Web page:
The government disclosed the figures for 1997 and 1998 - $26.6 billion and $26.7 billion, respectively - but has balked at having to do so again.
President Clinton said in 1996 that the total spending level should be public information.
But Justice Department lawyer Andrea Cohen said Monday that CIA Director George Tenet had convinced the president there should be no further disclosure of the figure and Tenet's judgment "should carry the day.''
"The world is very different today than what it was in 1997,'' Cohen argued at a hearing before U.S. District Judge Thomas Hogan.
Hogan promised a ruling on a Justice Department bid to block a lawsuit seeking the overall intelligence budget number for fiscal 1999. He did not say when he would make it.
Kate Martin, a lawyer for the Federation of American Scientists, which brought the suit, told Hogan that little could be gleaned from the total spending figure "other than how U.S. tax dollars are being spent.''
Steven Aftergood, senior research analyst for the federation, told The Associated Press that his organization estimates the intelligence budget increased sharply in 1999, to about $29 billion.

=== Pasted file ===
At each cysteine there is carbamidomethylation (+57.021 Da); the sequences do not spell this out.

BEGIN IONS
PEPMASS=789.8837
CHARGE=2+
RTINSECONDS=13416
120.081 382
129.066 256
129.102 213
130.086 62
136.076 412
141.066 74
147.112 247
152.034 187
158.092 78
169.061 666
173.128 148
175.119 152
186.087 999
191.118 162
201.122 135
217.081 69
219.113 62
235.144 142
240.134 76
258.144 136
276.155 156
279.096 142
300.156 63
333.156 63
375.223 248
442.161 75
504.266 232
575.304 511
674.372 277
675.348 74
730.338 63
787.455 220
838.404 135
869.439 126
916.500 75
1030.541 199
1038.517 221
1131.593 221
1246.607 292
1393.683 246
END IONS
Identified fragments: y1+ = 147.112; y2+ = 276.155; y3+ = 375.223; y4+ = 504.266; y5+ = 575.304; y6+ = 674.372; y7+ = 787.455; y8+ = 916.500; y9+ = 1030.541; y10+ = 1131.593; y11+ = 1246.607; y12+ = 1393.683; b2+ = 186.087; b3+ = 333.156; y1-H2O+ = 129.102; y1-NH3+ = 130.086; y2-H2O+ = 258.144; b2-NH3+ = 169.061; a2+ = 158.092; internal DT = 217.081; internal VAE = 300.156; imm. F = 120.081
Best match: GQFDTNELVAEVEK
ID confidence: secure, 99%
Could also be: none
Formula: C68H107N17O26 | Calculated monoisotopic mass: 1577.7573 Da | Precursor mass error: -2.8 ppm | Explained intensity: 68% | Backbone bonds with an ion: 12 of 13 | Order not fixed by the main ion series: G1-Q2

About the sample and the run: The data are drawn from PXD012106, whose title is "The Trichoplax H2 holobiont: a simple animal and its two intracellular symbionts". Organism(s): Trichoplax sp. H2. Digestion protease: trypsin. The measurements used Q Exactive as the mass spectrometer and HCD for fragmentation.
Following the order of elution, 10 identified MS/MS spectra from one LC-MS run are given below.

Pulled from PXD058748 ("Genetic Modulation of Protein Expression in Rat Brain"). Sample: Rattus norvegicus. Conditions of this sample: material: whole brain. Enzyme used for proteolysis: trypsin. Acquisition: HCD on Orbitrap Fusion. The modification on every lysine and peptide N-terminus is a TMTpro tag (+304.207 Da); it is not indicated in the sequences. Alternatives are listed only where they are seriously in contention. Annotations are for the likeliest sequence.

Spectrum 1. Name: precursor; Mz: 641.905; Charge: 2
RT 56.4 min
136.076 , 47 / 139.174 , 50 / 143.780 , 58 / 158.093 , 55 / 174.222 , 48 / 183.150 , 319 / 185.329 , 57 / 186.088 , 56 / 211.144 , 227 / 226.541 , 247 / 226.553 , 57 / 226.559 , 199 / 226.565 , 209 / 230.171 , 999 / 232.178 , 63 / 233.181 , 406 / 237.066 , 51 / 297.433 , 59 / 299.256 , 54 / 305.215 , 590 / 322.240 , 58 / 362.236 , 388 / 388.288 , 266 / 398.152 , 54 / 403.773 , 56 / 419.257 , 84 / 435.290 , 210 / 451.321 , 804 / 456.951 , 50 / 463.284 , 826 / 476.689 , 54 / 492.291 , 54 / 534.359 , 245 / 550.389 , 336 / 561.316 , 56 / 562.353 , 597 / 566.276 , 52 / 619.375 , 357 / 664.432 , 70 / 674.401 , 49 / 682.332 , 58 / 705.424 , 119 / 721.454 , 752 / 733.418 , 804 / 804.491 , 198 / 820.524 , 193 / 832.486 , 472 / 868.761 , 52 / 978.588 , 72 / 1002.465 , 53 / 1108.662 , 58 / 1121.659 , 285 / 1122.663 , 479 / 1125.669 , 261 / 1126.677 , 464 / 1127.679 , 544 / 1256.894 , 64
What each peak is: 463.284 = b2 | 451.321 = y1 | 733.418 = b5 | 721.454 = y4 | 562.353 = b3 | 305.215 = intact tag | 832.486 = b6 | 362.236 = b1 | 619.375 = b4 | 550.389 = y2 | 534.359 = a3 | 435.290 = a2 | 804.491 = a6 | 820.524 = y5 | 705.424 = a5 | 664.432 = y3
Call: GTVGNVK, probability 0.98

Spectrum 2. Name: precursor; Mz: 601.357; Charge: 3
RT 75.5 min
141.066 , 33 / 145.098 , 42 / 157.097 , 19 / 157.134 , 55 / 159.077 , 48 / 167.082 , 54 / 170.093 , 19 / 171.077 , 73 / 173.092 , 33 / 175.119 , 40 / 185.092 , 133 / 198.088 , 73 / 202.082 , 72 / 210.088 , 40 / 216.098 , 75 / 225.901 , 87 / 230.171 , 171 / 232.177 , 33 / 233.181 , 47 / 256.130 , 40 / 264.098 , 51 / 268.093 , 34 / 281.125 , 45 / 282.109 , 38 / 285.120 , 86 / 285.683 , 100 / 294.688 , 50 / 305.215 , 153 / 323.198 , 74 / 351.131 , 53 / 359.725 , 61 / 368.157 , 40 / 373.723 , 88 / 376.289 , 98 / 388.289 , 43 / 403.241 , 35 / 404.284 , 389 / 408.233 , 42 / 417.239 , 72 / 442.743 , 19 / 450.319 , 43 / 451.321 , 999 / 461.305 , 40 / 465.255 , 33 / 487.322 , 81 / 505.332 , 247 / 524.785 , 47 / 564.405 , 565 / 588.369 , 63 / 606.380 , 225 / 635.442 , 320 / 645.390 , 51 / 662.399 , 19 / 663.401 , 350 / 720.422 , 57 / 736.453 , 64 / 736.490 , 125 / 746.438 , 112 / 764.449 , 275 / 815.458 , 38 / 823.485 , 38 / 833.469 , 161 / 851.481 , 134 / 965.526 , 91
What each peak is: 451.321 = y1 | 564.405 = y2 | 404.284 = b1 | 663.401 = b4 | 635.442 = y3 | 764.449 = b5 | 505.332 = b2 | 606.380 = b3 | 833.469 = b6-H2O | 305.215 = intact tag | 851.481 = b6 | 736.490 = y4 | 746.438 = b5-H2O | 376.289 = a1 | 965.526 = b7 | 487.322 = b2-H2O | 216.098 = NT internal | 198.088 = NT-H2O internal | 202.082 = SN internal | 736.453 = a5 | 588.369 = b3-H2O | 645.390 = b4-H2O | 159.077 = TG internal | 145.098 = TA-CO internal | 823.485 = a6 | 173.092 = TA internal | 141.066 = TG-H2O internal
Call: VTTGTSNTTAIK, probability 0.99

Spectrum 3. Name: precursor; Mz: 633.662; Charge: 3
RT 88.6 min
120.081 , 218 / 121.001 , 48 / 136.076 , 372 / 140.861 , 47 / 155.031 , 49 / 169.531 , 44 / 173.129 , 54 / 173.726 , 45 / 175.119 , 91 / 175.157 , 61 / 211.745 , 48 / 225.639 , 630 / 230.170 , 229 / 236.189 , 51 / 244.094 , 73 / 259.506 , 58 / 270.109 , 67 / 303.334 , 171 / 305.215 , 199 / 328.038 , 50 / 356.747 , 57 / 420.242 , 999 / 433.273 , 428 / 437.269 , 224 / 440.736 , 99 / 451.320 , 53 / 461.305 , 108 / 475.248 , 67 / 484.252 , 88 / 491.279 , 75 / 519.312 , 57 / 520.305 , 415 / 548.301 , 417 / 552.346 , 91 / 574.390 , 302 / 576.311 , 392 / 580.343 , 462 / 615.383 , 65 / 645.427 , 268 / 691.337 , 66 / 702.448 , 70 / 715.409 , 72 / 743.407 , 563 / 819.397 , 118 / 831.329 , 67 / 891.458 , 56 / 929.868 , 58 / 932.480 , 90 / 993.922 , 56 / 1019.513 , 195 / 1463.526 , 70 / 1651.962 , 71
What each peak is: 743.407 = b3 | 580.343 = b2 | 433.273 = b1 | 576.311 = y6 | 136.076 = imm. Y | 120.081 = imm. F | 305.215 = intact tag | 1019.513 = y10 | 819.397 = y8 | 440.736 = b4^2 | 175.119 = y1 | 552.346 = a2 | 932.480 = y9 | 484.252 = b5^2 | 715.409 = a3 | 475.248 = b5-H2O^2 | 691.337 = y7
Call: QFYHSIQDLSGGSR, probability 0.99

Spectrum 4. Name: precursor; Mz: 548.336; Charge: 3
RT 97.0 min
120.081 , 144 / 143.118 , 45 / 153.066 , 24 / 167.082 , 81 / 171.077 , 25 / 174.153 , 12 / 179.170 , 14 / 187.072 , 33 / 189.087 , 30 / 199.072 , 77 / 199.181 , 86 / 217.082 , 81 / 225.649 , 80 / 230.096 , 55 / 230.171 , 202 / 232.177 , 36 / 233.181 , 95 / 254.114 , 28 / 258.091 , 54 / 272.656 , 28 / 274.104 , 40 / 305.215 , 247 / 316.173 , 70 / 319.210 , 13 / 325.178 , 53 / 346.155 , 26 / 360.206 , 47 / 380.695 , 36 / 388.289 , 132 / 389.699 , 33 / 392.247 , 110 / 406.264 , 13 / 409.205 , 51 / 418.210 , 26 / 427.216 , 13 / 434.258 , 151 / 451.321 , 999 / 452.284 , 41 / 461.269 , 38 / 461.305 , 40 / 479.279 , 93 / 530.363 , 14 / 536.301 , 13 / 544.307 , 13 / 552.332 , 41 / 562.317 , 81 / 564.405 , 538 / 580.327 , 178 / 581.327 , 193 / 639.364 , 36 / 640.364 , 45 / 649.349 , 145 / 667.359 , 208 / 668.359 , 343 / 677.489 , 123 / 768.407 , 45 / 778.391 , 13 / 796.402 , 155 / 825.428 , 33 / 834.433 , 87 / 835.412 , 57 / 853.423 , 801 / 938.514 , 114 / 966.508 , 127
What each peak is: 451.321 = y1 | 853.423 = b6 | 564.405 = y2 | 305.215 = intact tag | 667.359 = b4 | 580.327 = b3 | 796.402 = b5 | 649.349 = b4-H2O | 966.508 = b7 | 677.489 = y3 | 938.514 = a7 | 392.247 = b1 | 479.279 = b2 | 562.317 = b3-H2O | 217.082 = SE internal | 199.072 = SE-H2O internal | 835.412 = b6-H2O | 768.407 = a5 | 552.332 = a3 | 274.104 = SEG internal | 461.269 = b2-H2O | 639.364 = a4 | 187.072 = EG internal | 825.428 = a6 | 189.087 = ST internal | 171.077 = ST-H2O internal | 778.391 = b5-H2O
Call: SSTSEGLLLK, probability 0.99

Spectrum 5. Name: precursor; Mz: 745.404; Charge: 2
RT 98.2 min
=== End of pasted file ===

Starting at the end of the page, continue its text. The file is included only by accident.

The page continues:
Cohen, the Justice Department attorney, said having specific information on changes in spending levels could reveal much to a sophisticated adversary.
The intelligence budget, sometimes called "black'' spending by Congress, is scattered and fragmented through dozens of defense and other programs in the federal budget to hide them from public scrutiny.
The Federation of American Scientists went to court to obtain the figures after the administration denied a Freedom of Information Act request seeking the spending figure - on national security grounds.